In the context of Mary Shelley’s biography and prose style, the theme and structure of Frankenstein indicate that, in addition to being an esteemed work of gothic horror, the novel is a feminist birth myth: a perverse story of maternity and a scathing critique of patriarchal dominance over the feminine. Frankenstein, as a maternal figure, repeatedly seeks to smother female sexuality and usurp heterosexual reproduction through grotesque and unnatural means. The ensuing death and violence are consequences of Frankenstein’s inadequacy as a mother and the insufficiency of masculinity. The monster’s morbid conception and subsequent murders intertwine birth and death in profound ways that mirror Shelley’s own traumatic experiences with maternity. Her life and experiences manifest in Frankenstein’s character to create a birth myth which despite its proto-feminist undertones, earned immediate success in literary climate of the 19th century which only tolerated women writing emotive works about domesticity.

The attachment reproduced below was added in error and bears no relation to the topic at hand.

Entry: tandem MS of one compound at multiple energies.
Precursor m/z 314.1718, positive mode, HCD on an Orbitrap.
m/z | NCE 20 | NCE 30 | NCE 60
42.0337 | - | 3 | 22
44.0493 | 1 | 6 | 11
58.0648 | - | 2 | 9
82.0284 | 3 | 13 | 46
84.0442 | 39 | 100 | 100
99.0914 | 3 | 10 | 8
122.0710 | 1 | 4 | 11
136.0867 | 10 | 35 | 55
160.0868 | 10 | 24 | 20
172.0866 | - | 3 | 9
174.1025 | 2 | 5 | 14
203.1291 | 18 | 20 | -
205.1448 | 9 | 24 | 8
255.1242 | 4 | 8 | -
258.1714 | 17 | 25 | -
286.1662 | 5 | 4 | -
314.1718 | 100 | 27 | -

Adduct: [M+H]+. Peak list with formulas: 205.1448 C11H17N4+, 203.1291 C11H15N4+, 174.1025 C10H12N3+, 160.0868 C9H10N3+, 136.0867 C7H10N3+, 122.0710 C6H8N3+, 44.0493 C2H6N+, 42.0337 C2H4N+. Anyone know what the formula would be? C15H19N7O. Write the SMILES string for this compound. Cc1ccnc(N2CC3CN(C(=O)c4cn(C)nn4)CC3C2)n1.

Rahner, Madison R.
"Frankenstein: A Feminist Birth Myth of Morbid Conception,"
Bridges: A Journal of Student Research: Vol. 12
, Article 4.
Available at: https://digitalcommons.coastal.edu/bridges/vol12/iss12/4